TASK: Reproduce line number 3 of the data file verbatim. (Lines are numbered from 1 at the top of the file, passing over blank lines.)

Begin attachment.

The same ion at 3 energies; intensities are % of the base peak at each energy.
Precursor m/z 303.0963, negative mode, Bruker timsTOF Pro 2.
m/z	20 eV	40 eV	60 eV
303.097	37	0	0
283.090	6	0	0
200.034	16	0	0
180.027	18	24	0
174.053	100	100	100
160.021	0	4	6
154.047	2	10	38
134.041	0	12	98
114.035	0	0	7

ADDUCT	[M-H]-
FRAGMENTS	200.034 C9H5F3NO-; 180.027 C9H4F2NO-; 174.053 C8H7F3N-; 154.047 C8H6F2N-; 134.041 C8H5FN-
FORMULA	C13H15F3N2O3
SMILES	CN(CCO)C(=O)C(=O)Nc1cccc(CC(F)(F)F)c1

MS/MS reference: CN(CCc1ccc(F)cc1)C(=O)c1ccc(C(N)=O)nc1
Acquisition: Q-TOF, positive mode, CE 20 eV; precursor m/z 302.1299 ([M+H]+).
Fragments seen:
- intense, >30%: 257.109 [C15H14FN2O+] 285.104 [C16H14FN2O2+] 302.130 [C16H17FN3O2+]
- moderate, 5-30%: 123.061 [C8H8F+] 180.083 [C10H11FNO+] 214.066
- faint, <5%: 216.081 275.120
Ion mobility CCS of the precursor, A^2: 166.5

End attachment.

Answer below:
m/z	20 eV	40 eV	60 eV